Slice of Korea not far from home

korean foods

There’s a lot to be said about living on the Eastside of Seattle, but when it comes to real authentic Korean food the area is sorely lacking. A good, homey place that doesn’t put on airs or try to be all polished and contemporary is basically impossible to find. Korean food in the area is either painfully hip or mid-tier barbecue which doesn’t really work to just get a quick bite.

For those looking for a taste of Korea the way it is in Korea, there’s only one solution for the weary Seattleite – to get out of Seattle. There are two very strong concentrations of Koreans in the area, to find where they eat one can either head north to Shoreline and Lynnwood or south to Federal Way.

I chose the latter course of action and after over an hour and a half of public transit, found myself at an eatery near the Federal Way transit center known in English only as “Korean Traditional Beef Soup.” It’s not often that a name for a restaurant makes me want to go, but when there is no English name past a direct translation of the Korean name for the restaurant, I feel that I am in for some ridiculously authentic food.

Thankfully, I wasn’t disappointed. Korean Traditional Beef Soup is one of the most authentic and delicious Korean restaurants I have ever been to in the US, with a taste and a feel that brought me right back to my time in Korea.

With a very sparse menu, Korean Traditional Beef Soup unsurprisingly focuses on one dish, a Korean beef soup called seolluntang. With a broth made so meticulously it comes out milky white, an assortment of meats and some noodles, the seolluntang was tremendous.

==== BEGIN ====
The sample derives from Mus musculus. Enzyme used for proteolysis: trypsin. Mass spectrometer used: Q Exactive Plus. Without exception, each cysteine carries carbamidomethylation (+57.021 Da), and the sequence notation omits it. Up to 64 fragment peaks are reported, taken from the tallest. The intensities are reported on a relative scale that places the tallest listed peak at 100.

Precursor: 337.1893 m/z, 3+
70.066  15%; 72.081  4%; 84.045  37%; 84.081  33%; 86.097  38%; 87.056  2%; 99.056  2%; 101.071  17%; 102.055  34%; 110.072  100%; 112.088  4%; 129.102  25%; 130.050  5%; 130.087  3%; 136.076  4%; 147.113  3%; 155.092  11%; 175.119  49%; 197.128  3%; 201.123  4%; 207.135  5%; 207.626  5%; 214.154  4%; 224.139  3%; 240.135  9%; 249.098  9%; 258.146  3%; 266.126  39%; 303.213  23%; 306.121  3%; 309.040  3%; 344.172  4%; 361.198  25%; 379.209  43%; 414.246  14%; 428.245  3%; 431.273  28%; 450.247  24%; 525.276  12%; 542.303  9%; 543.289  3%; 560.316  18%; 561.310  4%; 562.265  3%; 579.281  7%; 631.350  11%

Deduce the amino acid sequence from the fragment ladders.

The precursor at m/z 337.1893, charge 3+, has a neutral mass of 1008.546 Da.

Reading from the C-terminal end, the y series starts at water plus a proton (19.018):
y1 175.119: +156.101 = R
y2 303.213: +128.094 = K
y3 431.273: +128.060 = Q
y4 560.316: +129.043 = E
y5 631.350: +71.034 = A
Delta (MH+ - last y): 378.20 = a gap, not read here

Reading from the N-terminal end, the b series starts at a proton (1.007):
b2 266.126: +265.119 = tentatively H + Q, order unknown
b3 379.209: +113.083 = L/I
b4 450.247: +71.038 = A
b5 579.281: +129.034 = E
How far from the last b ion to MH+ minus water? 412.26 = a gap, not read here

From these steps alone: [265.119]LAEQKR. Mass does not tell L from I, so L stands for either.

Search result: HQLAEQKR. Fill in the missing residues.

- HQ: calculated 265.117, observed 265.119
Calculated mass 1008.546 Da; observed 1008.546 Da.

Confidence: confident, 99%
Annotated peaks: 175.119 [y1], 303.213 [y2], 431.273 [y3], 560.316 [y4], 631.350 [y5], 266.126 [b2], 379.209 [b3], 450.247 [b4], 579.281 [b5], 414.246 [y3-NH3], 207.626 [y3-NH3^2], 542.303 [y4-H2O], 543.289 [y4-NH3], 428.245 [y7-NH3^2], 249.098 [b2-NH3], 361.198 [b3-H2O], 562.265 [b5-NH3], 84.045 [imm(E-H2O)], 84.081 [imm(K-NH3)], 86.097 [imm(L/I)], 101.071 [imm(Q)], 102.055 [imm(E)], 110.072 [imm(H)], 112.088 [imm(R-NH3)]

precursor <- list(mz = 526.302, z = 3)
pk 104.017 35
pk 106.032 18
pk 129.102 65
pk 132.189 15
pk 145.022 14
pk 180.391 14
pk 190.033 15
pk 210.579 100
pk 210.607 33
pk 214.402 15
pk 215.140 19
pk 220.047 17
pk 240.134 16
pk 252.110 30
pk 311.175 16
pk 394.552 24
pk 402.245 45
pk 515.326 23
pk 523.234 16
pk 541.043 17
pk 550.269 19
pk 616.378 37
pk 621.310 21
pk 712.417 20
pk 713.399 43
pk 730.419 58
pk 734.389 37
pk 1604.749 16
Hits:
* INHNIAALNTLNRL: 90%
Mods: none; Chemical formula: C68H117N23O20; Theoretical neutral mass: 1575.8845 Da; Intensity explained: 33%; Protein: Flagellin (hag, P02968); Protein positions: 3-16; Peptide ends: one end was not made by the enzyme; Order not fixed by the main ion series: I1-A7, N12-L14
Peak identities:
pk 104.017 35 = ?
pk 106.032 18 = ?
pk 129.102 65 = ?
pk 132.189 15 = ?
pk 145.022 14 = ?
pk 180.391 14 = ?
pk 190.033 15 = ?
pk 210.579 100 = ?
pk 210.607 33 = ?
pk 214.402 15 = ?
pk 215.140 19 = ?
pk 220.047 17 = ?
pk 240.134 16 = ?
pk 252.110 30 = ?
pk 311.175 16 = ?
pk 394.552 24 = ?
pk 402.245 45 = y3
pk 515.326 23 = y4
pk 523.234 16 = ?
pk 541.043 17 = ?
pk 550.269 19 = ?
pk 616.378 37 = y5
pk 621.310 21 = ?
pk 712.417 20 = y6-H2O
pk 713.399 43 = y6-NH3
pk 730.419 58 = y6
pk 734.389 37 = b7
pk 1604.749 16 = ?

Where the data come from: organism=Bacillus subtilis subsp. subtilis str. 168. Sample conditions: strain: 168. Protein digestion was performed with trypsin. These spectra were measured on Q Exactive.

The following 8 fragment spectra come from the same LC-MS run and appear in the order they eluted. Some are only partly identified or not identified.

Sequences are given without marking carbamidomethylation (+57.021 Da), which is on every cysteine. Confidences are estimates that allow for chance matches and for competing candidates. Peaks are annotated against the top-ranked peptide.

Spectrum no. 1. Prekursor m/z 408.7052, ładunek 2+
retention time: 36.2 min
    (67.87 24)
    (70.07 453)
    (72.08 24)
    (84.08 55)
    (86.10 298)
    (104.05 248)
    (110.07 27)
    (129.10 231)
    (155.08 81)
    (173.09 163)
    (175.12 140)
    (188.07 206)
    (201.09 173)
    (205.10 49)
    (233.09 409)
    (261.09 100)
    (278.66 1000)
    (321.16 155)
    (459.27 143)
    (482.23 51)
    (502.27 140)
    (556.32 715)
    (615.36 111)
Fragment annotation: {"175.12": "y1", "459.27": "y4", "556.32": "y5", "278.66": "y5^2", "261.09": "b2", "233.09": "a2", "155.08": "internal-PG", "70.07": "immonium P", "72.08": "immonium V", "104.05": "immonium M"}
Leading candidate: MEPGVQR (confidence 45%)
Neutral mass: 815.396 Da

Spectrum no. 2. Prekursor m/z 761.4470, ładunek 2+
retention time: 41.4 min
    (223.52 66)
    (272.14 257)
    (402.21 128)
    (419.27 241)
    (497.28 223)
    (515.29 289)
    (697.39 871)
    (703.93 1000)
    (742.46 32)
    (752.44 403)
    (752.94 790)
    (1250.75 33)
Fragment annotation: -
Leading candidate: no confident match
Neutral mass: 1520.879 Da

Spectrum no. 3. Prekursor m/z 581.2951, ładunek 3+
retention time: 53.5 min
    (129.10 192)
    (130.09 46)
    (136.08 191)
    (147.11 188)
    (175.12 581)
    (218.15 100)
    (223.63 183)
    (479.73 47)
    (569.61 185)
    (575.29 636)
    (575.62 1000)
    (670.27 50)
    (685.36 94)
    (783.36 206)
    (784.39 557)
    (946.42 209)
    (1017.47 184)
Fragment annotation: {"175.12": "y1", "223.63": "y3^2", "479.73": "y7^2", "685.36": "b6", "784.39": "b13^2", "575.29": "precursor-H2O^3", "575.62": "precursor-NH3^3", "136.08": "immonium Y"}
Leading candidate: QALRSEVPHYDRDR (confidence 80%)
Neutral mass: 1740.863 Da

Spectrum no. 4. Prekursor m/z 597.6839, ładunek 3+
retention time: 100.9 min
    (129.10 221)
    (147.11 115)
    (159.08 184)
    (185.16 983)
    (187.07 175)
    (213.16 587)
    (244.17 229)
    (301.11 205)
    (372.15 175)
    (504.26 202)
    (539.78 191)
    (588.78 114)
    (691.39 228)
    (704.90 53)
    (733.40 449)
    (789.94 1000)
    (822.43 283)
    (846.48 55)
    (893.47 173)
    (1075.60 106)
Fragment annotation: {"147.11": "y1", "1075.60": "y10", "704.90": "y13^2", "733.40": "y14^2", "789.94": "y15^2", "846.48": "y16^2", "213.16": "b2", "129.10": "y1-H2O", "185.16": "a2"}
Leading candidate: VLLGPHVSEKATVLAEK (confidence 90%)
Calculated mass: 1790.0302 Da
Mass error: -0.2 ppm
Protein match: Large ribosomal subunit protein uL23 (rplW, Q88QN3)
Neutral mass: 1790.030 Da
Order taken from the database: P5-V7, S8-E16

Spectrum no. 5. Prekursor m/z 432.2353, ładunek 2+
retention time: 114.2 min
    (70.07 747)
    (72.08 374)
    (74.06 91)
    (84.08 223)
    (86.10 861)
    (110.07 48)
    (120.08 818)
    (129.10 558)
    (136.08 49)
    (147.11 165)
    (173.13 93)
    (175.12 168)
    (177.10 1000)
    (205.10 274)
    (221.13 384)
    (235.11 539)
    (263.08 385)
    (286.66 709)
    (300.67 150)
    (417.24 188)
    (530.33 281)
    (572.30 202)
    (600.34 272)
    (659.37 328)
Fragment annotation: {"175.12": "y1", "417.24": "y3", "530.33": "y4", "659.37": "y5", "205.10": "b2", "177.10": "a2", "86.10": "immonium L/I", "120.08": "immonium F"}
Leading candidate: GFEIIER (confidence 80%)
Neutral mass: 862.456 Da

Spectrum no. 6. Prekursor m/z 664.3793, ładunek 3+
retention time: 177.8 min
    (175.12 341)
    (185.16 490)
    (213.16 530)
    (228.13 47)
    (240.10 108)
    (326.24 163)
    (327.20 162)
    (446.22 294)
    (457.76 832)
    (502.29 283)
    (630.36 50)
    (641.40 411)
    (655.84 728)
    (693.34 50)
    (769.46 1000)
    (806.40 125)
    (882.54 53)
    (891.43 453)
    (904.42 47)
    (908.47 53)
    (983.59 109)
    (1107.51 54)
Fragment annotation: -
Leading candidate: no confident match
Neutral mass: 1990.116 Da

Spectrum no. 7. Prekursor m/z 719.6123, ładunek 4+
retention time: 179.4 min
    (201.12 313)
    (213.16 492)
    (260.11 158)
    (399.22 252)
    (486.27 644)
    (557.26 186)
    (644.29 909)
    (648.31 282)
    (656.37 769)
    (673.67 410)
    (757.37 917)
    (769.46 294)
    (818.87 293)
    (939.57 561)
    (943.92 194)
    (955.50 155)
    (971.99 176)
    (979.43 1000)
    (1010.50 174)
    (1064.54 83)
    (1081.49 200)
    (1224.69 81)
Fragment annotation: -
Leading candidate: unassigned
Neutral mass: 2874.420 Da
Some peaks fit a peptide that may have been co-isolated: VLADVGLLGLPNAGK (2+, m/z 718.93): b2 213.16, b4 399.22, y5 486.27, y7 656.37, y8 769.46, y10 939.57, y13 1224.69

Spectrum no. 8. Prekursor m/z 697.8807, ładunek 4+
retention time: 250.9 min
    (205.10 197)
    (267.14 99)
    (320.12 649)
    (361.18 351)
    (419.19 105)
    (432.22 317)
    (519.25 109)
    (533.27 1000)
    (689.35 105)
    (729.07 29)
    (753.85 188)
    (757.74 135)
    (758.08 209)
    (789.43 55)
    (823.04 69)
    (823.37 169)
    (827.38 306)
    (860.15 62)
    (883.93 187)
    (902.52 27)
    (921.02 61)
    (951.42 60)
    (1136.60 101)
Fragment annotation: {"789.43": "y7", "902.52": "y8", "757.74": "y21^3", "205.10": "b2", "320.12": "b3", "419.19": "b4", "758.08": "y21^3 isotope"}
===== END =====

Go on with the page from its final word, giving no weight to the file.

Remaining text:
korean foods - c

Korean Traditional Beef Soup sells four different types of seolluntang, one with brisket, one with tongue, one with cartilage and tendon and one with a mix of all the meats. In addition to the seolluntang, they also sell dumplings, dumpling soup, seafood pancakes and meat plates.

Diners all get two types of kimchi, green onions to spoon into their soup, and a spicy mixture of chili paste and soybean paste called ssamjang. One of the biggest criticisms of local Korean restaurants is that while their main dishes may be good, the kimchi is marginal at best. This is not the case with Korean Traditional Beef Soup, the kimchi is on par with some of the best homemade kimchi I’ve had.

Service is wonderful, with an upbeat and attentive gentleman doing a fantastic job of balancing western-style service that emphasizes attentiveness and constant water glass filling with Korean-style service where diners are generally left alone. I truly felt like I was in a small slice of Korea yet not that far from home.

It can be a bit of a trip, but I cannot recommend Korean Traditional Beef Soup enough, for anybody who wants to get a real authentic taste of Korea in a very Korean restaurant.